Following up on a recent blog, this Wachtell Lipton memo lays out this important development: “Stockholders of Hilton Hotels Corporation recently approved a labor union-initiated proposal to amend Hilton’s bylaws to provide that Hilton “shall not maintain a shareholder rights plan [sometimes known as a `poison pill’] . . . unless such plan is first approved by a majority shareholder vote.” The passage of this proposal is lamentable as a matter of policy. It also puts a spotlight on the so-far-unanswered question of whether binding, shareholder-initiated bylaws of this nature are valid under Delaware law.
For very fundamental reasons, we believe that a binding bylaw of the type voted upon at the Hilton meeting is not valid under Delaware corporation law. Hilton, based on the opinion of Delaware counsel, reached the same conclusion, and has stated that its board will treat the proposal as a non-binding recommendation. We believe this approach is correct.
Under Delaware Code Section 141(a), directors have not only the power, but the obligation to at-tempt actively and in good faith to protect and advance the interests of the corporation and its stockholders.
This fiduciary obligation requires that directors exercise their informed judgment in the circumstances as they appear from time to time. In our view, a majority of the voting shares may not in a bylaw limit the board’s power to take such action as the board itself believes in good faith is necessary or appropriate to protect and advance the interests of the corporation and its stockholders. Should a majority of shares wish to pursue a policy of board disempowerment, as the union is attempting to do with its bylaw proposal at Hilton, the corporation law does not leave them without means to do so. Stockholders are free to elect new directors with different views of the best way to advance the purposes of the corporation.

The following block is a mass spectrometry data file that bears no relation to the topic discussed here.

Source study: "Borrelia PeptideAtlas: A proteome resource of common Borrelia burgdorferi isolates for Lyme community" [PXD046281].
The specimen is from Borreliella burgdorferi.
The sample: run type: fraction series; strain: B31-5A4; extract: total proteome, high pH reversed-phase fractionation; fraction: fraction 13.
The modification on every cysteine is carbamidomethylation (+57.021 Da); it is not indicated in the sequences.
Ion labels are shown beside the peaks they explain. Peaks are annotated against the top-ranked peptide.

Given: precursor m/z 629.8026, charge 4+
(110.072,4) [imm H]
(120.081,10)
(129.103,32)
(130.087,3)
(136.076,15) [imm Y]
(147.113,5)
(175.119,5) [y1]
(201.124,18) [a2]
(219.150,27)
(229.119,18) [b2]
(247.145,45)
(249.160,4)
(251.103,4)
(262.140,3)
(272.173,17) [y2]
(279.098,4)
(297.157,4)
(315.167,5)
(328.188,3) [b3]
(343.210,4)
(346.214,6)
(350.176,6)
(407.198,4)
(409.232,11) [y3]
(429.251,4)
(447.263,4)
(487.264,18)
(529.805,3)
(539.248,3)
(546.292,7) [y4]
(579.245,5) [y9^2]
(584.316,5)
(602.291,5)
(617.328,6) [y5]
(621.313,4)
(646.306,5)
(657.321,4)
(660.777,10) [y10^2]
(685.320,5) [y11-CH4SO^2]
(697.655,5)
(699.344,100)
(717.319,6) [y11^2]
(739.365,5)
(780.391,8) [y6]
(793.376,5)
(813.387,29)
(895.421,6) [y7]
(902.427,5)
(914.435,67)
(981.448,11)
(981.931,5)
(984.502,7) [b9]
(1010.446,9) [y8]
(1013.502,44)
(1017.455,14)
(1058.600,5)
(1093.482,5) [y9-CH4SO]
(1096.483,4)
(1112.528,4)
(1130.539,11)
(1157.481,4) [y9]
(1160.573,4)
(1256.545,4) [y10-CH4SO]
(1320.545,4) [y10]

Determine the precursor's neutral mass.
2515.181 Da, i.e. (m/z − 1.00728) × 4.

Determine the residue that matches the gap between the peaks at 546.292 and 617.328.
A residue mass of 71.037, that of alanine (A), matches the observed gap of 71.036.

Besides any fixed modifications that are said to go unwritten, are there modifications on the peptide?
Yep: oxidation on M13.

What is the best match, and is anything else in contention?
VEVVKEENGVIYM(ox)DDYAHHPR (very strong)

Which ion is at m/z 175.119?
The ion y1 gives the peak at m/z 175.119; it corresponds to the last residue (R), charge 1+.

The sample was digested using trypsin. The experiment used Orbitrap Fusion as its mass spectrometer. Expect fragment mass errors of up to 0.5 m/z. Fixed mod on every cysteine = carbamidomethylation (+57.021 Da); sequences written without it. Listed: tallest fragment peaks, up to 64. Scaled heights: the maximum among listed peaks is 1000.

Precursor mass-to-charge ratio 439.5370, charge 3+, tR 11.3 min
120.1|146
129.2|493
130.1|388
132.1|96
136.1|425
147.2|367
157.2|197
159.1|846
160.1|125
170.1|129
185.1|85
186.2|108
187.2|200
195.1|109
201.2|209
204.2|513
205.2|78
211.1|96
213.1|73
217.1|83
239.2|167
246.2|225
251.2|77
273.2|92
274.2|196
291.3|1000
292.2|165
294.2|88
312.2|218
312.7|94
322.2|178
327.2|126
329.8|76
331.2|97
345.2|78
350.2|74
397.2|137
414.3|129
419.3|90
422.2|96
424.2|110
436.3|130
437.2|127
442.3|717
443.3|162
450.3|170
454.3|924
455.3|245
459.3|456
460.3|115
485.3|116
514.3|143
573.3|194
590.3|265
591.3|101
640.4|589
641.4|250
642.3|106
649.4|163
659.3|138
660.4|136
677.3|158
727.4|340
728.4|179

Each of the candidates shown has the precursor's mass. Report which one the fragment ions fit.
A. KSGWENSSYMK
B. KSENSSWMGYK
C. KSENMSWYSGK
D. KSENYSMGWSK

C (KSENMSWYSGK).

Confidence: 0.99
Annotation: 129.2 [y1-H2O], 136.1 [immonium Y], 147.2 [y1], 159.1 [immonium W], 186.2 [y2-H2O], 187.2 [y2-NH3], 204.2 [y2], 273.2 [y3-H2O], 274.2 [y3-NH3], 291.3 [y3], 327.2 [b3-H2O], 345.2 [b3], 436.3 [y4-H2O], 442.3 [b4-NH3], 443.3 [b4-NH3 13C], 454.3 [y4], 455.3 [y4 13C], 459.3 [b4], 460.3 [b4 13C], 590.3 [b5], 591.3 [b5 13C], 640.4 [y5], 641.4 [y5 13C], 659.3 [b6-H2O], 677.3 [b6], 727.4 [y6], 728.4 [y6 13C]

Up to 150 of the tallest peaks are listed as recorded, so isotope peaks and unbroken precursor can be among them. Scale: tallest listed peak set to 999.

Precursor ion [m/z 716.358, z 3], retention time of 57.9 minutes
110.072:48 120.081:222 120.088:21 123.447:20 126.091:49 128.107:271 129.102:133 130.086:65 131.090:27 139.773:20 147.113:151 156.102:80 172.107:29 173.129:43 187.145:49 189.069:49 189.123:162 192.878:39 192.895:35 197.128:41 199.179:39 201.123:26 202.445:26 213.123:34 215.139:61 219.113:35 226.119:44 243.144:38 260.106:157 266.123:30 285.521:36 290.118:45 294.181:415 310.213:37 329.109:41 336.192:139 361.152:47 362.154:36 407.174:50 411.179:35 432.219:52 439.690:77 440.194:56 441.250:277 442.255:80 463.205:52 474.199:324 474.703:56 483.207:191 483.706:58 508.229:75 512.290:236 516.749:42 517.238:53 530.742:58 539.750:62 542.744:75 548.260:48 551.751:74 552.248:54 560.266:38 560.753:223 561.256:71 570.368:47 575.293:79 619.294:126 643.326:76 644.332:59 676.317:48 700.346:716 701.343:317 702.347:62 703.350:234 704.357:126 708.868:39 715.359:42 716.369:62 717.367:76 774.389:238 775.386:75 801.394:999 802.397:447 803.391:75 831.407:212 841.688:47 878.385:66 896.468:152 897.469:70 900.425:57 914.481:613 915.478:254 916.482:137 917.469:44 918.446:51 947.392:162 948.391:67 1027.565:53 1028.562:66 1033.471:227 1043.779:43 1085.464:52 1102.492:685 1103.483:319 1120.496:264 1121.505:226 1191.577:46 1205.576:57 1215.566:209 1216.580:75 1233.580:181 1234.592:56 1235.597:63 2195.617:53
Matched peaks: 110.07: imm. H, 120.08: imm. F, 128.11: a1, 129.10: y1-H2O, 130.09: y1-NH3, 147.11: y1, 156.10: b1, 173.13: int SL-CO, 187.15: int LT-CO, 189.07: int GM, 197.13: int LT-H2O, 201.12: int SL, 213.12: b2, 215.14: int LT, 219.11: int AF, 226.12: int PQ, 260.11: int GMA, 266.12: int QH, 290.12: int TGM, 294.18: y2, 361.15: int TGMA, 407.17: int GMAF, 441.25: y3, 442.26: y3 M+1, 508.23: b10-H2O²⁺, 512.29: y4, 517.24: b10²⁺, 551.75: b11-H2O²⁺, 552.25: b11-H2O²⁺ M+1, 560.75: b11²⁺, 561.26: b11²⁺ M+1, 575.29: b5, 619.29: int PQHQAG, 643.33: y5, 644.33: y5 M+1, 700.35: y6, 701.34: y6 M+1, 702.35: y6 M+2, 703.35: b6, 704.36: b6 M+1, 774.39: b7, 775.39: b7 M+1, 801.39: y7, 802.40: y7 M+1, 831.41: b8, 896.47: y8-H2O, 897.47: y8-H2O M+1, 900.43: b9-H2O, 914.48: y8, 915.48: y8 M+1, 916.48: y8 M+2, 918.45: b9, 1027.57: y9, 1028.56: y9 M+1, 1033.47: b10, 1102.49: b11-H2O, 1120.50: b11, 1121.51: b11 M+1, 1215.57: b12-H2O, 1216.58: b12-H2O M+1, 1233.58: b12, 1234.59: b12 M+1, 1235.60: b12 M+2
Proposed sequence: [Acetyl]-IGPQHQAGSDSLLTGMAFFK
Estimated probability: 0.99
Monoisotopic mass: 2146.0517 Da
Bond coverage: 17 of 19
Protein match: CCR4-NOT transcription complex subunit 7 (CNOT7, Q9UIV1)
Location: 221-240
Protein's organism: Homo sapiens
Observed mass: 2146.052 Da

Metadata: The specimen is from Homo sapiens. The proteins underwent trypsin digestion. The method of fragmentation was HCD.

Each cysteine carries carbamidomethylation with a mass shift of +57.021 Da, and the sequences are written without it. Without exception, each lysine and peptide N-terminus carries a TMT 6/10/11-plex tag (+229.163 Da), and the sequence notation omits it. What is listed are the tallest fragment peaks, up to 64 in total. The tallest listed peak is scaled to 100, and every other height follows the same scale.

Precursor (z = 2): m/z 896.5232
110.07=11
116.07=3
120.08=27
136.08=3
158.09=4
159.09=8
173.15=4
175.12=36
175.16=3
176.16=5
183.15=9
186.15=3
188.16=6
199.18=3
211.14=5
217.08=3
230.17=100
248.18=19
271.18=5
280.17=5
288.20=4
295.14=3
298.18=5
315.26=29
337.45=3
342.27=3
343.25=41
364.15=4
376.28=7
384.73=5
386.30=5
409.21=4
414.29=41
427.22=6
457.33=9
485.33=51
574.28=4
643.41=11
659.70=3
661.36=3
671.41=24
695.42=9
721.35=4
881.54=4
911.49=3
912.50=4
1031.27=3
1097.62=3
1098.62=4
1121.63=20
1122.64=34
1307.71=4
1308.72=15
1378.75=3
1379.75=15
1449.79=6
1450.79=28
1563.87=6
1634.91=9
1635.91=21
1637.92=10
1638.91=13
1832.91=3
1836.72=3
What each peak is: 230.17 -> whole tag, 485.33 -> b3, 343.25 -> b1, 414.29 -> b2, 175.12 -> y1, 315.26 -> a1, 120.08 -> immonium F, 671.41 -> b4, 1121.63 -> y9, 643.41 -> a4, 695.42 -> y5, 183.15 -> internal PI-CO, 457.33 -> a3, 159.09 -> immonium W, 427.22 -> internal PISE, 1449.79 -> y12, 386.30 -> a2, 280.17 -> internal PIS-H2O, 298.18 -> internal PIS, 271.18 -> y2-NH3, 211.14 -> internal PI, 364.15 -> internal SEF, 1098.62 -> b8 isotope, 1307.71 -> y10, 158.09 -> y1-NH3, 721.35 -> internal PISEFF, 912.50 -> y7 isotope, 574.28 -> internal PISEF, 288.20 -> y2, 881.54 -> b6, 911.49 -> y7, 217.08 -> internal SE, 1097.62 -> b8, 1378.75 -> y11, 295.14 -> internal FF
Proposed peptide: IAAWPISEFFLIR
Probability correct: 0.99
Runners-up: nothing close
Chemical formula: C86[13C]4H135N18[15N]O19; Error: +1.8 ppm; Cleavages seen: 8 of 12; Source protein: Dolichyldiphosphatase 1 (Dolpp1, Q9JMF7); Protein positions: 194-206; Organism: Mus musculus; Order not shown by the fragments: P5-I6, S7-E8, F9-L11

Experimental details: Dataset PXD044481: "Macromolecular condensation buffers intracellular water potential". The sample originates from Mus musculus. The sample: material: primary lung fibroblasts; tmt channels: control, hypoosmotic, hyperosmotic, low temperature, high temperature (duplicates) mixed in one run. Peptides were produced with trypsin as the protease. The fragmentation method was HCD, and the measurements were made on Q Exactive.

In addition, an amendment to the corporation’s certificate of incorporation could validly constrain the powers of the board. That these alternative avenues for the enhancement of shareholder power over management are more difficult to effect is not, in our view, a flaw of the long-existing law, but rather a recognition that the complex governance of the large modern business corporation is a most serious matter that requires greater deliberation than is likely to occur in a single vote on a bylaw amendment.
Moreover, the use of shareholder-initiated binding bylaws to disable directors from fulfilling their obligation to protect the interests of stockholders is bad policy. The statutory duty to be active in protecting the interests of all stockholders is never more important than when a company is evaluating a potential sale of control or responding to activist stockholders seeking to influence or control the company for self interested purposes.
A board’s ability to adopt and maintain a rights plan is among the most powerful and flexible tools available to enable directors to fulfill their obligations. Rights plans are also critical to the ability of a public company to conduct an orderly auction in the event the company seeks to sell itself. Repeated shareholder referenda are no substitute for board judgment, and are likely to prove impractical, ineffective and vulnerable to abusive tactics of small but vocal groups of shareholders whose interests may not be aligned with, or may be hidden from, stockholders generally. A bylaw that effectively demands director passivity at the very moments when active business judgment is most keenly needed contradicts the fundamental principles of our corporate law and does not serve the best interests of corporations or stockholders generally.”